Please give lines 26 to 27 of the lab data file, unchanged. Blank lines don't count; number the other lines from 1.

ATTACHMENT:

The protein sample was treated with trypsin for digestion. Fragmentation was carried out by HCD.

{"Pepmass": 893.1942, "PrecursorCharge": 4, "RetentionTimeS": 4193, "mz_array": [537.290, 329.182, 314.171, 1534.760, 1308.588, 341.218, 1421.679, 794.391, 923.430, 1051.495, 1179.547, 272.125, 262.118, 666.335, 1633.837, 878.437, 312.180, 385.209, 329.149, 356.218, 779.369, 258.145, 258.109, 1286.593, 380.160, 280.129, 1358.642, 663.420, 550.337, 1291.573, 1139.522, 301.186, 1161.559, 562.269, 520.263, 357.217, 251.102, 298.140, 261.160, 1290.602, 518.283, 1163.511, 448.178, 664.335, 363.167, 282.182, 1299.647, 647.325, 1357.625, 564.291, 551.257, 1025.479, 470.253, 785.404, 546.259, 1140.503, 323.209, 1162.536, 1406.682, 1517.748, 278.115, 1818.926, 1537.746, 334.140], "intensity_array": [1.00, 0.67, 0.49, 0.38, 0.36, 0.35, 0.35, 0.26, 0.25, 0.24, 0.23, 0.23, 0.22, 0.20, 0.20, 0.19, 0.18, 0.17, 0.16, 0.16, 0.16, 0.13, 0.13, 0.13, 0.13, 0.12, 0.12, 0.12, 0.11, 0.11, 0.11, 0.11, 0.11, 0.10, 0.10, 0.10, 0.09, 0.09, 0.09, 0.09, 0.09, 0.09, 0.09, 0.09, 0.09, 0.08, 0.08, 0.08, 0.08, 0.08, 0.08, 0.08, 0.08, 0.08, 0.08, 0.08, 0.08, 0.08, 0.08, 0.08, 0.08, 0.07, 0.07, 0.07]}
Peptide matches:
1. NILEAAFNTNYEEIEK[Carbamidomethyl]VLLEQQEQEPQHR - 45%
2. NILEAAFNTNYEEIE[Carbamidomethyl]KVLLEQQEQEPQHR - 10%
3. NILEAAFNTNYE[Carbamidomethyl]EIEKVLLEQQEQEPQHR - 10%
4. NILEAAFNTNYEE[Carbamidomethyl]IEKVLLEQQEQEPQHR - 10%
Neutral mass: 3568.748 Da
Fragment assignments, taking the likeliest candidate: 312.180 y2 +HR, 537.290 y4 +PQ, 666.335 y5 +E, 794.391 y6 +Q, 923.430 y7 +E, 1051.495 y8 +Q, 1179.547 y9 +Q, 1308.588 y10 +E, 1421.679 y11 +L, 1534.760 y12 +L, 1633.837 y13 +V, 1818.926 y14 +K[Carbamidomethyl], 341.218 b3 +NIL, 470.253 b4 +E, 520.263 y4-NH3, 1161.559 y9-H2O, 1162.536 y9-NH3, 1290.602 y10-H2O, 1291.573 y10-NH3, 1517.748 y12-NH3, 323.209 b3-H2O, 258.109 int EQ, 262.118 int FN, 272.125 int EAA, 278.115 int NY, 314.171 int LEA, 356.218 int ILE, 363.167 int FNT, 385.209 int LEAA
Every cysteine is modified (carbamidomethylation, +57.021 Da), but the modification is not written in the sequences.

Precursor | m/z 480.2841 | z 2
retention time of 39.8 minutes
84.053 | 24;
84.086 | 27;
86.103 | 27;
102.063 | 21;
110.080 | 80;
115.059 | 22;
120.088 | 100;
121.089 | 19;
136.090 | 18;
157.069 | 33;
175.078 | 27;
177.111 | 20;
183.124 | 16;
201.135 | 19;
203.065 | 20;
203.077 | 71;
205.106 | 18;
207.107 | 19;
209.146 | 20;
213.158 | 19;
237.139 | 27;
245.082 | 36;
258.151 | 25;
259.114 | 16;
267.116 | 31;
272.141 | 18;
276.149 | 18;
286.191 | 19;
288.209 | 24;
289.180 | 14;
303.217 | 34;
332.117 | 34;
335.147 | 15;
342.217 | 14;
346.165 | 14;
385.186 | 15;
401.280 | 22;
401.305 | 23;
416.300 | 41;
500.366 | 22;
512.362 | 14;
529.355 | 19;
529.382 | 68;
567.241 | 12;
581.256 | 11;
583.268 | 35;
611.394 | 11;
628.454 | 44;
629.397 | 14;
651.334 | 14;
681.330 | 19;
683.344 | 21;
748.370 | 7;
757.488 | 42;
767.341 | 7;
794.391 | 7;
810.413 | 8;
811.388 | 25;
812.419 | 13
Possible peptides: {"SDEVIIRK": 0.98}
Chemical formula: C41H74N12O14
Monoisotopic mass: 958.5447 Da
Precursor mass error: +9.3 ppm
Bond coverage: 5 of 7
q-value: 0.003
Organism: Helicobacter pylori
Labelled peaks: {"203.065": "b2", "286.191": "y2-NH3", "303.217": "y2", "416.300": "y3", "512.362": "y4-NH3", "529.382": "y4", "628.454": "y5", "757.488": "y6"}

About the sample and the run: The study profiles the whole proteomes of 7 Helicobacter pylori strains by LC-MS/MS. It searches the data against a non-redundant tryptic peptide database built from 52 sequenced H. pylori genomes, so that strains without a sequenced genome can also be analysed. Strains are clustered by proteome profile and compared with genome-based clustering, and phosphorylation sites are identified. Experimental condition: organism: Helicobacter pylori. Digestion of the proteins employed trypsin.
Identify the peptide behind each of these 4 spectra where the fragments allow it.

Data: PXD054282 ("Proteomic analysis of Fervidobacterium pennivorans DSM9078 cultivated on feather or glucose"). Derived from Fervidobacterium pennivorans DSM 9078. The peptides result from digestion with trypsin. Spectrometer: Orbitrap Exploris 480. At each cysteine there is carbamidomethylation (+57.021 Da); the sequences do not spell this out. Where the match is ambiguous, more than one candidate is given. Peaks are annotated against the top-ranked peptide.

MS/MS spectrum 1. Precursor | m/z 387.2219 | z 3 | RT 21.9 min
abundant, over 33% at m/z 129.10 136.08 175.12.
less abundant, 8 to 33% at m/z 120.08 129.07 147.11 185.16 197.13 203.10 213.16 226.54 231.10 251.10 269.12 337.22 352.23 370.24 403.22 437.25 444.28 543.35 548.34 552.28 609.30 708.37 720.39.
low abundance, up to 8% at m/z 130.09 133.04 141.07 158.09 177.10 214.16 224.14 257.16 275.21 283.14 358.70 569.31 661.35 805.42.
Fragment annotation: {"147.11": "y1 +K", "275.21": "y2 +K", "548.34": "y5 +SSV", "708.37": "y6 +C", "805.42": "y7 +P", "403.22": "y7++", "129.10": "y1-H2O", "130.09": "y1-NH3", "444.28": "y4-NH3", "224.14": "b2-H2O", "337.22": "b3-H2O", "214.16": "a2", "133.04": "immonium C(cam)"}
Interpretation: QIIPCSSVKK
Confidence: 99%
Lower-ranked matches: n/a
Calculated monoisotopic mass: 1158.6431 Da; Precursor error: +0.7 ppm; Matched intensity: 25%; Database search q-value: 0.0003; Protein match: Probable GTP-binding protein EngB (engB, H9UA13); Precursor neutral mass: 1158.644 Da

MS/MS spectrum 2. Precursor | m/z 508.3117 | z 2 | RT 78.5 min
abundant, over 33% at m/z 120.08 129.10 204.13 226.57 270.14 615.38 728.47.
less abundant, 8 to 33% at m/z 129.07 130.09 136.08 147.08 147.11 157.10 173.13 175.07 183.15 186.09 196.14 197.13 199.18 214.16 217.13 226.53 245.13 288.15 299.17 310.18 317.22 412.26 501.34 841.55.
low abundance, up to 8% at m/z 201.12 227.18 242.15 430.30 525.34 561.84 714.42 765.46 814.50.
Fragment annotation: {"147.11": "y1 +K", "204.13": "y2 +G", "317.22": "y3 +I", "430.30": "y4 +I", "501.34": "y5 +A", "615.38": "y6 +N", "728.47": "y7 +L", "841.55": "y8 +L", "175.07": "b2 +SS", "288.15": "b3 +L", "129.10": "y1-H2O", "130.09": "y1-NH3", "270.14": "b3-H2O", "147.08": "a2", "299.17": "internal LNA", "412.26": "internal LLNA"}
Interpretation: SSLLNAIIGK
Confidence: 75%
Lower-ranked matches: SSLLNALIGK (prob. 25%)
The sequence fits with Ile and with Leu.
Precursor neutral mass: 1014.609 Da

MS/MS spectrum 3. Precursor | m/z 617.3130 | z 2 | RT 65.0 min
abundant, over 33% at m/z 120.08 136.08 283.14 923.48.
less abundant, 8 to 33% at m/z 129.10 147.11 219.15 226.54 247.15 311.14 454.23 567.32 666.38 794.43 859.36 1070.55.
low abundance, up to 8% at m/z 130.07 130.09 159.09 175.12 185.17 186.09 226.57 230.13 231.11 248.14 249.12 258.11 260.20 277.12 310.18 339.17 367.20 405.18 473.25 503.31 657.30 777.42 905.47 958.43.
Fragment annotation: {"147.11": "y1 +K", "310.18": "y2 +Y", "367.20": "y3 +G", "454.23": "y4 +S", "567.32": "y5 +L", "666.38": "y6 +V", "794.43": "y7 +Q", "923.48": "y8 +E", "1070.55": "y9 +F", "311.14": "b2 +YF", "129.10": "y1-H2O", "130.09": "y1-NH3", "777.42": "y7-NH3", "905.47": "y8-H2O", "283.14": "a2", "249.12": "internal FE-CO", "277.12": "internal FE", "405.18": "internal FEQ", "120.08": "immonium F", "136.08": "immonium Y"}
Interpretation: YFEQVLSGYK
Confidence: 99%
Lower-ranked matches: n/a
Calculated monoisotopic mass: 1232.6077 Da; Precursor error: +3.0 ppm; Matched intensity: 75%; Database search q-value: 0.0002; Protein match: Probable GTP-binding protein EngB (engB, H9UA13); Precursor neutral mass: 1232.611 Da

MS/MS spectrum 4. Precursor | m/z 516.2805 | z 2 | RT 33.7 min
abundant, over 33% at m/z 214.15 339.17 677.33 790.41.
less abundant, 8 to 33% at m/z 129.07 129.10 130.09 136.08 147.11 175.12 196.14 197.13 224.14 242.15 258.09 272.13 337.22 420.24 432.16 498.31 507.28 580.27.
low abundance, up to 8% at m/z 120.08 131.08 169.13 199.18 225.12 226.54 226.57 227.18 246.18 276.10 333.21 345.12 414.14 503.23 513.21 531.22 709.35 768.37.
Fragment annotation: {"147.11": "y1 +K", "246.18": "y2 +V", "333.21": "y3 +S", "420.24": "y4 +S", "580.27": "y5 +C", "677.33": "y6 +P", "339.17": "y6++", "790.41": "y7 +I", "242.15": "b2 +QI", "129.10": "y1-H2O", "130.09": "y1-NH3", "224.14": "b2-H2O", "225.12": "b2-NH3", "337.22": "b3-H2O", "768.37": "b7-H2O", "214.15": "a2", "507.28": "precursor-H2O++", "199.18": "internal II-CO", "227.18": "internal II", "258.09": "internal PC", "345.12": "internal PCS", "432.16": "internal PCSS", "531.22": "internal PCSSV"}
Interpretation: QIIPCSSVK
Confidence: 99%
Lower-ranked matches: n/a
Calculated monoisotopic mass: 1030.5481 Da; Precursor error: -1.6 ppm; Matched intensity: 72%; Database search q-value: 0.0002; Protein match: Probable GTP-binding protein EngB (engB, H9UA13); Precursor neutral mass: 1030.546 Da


201.135 | 19;
203.065 | 20;